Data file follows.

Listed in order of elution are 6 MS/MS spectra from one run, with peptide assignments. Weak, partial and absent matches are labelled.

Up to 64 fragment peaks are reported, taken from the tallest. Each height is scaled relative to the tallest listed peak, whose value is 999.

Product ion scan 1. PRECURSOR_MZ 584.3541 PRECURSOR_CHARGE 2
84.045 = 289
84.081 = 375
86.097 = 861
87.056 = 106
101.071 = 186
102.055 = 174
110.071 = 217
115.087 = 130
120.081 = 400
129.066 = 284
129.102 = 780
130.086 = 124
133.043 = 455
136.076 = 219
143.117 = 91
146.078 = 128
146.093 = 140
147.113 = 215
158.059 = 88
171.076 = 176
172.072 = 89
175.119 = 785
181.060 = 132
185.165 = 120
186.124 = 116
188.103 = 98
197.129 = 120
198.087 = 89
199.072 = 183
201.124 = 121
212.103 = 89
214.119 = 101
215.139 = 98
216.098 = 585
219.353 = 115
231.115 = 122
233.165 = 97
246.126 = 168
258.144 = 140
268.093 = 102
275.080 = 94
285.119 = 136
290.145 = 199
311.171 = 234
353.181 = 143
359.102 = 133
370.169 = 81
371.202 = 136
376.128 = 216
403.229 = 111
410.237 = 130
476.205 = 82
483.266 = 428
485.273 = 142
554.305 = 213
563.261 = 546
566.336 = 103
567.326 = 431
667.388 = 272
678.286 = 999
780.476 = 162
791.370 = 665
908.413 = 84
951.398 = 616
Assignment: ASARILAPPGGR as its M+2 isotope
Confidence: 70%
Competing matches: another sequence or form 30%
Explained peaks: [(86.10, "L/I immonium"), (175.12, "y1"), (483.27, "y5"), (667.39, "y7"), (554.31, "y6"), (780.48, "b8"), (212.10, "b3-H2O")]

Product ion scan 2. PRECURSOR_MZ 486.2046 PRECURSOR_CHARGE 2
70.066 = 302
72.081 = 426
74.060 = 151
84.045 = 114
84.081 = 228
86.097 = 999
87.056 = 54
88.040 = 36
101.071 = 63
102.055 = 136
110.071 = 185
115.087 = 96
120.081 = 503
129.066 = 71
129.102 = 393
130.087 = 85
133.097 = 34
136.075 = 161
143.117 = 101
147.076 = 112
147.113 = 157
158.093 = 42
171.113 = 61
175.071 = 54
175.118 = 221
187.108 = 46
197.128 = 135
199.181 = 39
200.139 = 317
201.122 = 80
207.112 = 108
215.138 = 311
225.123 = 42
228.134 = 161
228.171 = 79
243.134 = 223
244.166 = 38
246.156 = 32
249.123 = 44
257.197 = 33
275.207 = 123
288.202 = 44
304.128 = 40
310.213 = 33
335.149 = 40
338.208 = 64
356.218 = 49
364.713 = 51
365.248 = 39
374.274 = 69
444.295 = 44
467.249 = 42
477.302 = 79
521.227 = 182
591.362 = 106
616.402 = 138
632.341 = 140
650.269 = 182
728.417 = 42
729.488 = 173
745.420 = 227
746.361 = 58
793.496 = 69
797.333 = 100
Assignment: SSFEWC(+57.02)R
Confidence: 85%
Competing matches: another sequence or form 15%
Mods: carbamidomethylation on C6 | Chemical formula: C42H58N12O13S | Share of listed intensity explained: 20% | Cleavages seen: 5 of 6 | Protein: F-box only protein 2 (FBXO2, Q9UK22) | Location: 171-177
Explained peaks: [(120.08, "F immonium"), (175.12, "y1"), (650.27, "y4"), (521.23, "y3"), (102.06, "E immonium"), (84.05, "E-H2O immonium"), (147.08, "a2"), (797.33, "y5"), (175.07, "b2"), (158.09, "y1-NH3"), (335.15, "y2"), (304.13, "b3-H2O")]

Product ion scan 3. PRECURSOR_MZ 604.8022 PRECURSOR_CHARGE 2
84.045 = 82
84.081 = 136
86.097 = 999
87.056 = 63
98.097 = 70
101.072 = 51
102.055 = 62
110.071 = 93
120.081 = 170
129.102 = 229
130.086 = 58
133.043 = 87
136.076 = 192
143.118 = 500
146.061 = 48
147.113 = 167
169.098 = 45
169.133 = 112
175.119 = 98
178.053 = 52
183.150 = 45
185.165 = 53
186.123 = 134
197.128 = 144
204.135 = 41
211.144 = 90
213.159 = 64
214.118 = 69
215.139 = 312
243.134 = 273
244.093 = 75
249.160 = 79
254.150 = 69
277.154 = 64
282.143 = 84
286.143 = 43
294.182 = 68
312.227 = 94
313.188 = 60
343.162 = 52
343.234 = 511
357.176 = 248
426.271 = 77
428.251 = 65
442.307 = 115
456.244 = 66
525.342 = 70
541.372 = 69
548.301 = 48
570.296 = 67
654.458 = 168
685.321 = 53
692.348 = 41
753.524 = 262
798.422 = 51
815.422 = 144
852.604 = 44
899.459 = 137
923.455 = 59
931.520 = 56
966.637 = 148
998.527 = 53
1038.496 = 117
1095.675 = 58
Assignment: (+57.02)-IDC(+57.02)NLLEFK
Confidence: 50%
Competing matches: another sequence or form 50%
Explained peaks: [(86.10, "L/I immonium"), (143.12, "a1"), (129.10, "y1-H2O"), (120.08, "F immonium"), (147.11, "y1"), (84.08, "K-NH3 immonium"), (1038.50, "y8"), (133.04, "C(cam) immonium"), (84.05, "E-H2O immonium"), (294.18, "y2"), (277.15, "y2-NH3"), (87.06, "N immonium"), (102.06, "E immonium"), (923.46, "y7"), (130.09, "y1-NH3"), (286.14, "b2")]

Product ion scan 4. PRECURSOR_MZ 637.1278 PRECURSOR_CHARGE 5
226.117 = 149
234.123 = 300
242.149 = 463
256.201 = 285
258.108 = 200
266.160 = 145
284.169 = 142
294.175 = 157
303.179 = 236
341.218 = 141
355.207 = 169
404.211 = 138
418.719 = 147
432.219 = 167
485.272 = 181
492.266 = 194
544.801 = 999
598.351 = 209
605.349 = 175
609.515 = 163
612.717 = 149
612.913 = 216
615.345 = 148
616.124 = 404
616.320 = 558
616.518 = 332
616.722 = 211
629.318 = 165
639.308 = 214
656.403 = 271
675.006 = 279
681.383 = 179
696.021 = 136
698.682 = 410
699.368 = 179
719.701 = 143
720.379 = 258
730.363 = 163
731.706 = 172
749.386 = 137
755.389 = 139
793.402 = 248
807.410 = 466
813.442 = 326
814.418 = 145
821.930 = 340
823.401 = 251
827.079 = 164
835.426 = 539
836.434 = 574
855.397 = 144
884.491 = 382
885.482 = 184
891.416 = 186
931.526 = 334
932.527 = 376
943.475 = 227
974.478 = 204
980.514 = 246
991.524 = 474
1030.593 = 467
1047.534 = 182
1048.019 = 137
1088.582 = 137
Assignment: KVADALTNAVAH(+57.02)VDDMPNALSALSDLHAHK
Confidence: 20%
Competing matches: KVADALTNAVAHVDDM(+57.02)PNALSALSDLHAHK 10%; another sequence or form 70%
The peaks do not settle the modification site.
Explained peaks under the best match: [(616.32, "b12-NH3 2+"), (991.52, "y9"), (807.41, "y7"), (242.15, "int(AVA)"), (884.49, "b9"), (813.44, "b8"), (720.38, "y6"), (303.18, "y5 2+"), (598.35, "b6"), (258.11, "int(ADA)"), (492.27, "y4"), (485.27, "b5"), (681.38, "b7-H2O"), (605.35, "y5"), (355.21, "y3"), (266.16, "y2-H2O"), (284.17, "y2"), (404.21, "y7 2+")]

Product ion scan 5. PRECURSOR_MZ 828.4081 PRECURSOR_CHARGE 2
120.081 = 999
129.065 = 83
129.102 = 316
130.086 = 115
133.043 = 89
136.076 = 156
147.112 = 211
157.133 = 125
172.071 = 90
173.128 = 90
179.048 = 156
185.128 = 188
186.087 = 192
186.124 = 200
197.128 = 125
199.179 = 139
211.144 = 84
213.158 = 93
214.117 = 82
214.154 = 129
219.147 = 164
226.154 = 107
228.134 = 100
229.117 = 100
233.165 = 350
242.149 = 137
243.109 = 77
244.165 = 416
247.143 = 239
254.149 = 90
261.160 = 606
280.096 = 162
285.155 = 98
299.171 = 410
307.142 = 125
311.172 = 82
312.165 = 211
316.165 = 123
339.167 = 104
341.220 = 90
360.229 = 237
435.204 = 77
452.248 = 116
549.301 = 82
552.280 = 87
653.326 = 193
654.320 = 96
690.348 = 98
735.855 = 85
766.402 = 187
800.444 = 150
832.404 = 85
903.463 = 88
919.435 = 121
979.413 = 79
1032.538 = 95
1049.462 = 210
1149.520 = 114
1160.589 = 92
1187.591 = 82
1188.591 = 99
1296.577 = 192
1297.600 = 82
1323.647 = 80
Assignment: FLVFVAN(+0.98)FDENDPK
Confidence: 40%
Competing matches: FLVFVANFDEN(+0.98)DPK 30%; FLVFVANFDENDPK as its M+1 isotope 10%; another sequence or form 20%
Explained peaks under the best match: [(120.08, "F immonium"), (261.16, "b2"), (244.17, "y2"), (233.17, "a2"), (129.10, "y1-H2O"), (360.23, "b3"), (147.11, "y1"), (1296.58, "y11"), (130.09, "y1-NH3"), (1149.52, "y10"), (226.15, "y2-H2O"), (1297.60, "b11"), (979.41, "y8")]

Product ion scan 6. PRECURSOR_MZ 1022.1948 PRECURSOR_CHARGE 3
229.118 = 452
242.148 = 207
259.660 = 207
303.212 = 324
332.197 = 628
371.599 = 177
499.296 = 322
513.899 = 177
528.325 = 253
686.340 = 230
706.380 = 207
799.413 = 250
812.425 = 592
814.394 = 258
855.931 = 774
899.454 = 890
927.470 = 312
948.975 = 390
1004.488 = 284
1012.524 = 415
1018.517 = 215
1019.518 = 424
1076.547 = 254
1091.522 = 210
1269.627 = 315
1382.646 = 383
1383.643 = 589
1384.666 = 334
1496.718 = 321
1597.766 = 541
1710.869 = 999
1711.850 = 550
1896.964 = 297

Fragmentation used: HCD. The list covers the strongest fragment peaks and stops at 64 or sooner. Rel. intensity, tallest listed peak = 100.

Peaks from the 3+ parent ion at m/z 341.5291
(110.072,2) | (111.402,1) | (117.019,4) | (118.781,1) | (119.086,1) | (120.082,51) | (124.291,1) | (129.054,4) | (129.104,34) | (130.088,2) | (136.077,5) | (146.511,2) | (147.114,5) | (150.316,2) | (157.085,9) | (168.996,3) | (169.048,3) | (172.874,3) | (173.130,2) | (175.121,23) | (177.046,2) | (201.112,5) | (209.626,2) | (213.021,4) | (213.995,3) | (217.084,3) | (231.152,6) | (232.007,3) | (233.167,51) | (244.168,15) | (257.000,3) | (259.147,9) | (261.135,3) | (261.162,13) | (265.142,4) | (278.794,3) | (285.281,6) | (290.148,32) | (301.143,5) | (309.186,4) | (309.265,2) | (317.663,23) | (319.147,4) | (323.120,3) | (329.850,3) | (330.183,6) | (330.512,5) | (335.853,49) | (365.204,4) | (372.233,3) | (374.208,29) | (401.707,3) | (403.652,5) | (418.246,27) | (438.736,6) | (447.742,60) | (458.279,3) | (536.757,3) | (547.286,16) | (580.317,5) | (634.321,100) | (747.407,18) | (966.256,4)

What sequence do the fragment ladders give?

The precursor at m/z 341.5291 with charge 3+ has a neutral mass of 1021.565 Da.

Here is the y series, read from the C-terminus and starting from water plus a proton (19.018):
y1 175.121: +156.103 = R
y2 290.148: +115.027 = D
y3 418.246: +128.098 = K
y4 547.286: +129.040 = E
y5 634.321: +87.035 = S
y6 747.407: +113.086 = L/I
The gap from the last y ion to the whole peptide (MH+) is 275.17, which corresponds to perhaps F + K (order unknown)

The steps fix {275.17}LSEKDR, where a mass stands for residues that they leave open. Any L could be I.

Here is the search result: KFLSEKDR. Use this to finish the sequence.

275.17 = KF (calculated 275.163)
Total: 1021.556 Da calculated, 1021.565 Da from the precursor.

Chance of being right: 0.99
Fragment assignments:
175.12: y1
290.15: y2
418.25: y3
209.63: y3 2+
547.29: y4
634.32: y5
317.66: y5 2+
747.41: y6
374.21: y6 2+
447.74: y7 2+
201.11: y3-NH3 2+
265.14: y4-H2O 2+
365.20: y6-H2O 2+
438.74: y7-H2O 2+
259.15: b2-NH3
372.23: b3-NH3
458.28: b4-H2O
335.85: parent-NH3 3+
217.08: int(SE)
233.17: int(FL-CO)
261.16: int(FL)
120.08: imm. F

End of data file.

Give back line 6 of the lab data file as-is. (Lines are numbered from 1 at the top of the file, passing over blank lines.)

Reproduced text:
86.097 = 861